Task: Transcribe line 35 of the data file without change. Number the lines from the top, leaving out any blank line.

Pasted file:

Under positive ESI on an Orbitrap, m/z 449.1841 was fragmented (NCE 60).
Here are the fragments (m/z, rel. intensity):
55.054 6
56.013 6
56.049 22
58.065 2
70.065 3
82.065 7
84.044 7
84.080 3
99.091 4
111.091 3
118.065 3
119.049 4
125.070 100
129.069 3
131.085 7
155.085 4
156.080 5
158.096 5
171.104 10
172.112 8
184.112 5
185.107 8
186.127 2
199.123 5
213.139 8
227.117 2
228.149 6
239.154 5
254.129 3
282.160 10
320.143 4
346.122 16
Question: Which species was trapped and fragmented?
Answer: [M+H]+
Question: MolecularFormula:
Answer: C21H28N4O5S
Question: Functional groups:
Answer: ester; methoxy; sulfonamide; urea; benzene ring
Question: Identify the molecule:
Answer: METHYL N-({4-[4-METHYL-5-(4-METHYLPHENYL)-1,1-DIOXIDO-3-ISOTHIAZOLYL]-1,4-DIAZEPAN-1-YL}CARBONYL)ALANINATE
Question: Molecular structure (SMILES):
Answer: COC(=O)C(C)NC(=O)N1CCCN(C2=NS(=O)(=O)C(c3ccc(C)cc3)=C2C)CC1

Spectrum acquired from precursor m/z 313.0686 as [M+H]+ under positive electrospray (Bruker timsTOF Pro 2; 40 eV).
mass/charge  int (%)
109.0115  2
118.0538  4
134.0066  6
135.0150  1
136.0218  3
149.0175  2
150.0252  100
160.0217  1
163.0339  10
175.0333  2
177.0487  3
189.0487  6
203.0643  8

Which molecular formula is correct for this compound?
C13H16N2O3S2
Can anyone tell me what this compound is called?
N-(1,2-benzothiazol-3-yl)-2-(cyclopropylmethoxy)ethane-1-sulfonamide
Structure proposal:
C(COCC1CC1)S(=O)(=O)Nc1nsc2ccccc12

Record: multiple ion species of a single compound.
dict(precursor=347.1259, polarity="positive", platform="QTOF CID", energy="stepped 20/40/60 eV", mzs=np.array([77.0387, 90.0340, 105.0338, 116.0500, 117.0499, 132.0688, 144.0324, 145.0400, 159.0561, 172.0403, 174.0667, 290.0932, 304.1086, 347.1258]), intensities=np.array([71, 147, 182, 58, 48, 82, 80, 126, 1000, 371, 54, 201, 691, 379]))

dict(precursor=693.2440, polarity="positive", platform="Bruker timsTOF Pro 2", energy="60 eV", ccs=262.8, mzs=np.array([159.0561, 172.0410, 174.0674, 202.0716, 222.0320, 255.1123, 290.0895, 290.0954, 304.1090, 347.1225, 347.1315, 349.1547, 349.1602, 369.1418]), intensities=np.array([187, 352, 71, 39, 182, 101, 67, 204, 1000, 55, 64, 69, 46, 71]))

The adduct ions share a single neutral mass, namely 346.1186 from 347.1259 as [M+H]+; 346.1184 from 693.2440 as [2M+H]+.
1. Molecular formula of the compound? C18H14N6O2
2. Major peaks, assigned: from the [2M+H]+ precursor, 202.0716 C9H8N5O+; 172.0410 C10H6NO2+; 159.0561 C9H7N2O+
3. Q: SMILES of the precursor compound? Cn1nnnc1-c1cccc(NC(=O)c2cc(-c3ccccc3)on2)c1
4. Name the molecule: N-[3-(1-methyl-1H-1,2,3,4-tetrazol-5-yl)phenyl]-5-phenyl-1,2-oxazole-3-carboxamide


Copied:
Question: Which species was trapped and fragmented?